I know the techies in San Francisco feel embattled and beleaguered. They're blamed for things that are out of their control. I'm here for you, Google Bus riders. I'm concerned that all the hours you spend commuting are bad for your health. I want you to live close enough to bike to work. Santa Clara and Sunnyvale are both "All-America Cities." There's a sign on the freeway saying so. I don't know what that means, but I want you to have down time after work to find out. You deserve linguica from Neto's in Santa Clara. Help me help you.
There's been a lot of press about Uber's latest problem -- the California Department of Motor Vehicles has announced that ride-sharing drivers, who are in fact using their vehicles for a commercial purpose, need to get commercial plates.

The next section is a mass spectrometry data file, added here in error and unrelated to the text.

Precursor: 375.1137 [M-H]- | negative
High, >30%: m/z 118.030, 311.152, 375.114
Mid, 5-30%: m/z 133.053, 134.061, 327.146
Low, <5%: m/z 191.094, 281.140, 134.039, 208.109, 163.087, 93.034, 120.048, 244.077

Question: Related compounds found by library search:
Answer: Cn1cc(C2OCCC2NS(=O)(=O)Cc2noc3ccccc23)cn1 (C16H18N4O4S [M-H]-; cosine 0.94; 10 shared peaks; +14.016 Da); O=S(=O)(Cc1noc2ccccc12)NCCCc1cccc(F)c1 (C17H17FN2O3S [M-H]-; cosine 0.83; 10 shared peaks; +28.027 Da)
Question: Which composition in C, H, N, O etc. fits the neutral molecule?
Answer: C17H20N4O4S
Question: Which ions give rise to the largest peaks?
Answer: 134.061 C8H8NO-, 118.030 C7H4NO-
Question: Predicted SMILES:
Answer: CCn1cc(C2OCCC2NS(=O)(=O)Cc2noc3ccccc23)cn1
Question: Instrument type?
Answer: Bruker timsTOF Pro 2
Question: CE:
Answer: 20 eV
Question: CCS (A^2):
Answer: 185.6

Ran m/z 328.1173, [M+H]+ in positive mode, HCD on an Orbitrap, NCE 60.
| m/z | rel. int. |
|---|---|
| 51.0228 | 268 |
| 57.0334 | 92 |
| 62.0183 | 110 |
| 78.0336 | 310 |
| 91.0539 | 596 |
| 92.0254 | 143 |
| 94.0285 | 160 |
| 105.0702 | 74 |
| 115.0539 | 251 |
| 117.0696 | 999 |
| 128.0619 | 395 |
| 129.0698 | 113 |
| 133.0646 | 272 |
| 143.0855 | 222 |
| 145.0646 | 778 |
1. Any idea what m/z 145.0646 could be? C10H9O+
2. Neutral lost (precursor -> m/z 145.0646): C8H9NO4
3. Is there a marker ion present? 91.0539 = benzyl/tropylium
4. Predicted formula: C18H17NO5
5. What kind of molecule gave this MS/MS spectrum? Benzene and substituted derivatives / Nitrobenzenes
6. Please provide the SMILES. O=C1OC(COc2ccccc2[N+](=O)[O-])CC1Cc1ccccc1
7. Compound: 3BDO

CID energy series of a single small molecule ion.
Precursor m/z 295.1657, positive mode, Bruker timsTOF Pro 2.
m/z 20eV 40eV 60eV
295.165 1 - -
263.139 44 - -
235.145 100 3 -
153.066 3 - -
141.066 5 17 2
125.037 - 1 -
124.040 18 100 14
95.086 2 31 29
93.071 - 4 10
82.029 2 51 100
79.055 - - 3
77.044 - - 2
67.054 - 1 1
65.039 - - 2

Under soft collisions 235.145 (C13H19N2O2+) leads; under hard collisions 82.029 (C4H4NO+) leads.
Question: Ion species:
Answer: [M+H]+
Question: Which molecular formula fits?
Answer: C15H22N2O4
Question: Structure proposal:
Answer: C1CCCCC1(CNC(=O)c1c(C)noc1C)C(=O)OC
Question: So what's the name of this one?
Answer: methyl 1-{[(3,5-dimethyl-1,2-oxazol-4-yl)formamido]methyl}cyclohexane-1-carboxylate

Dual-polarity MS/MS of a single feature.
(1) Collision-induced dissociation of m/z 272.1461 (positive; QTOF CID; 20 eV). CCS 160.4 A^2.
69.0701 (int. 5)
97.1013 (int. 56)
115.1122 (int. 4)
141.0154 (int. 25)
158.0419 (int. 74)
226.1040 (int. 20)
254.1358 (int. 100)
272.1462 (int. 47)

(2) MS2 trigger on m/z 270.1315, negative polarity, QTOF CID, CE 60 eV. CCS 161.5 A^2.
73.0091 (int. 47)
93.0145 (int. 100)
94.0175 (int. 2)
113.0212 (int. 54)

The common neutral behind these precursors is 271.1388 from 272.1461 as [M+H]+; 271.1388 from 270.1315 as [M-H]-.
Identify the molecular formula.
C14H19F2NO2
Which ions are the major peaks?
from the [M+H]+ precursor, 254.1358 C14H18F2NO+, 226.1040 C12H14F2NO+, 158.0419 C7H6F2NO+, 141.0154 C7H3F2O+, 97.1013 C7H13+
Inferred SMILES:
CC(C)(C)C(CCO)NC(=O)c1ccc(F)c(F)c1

That's not the end of the world -- but it's a big blow to the Uber model, which calls for people to buy cars, with Uber-backed financing, and turn them into taxis without following the rules that apply to taxis. Getting commercial plates takes a little longer (if there are 11,000 Uber drivers in San Francisco, and all of them have to get appointments at the DMV, the backup could take a while.)
But Uber is saying it doesn't care: The company protests the ruling, and will keep right on encouraging people to register their cars as personal, noncommercial vehicles -- the same way the company has offered to pay the fines in some cities for Uber drivers who illegally pick up and discharge passengers at airports.
The same way Airbnb encouraged people to violate city zoning and tax laws and rent out their homes as hotel rooms.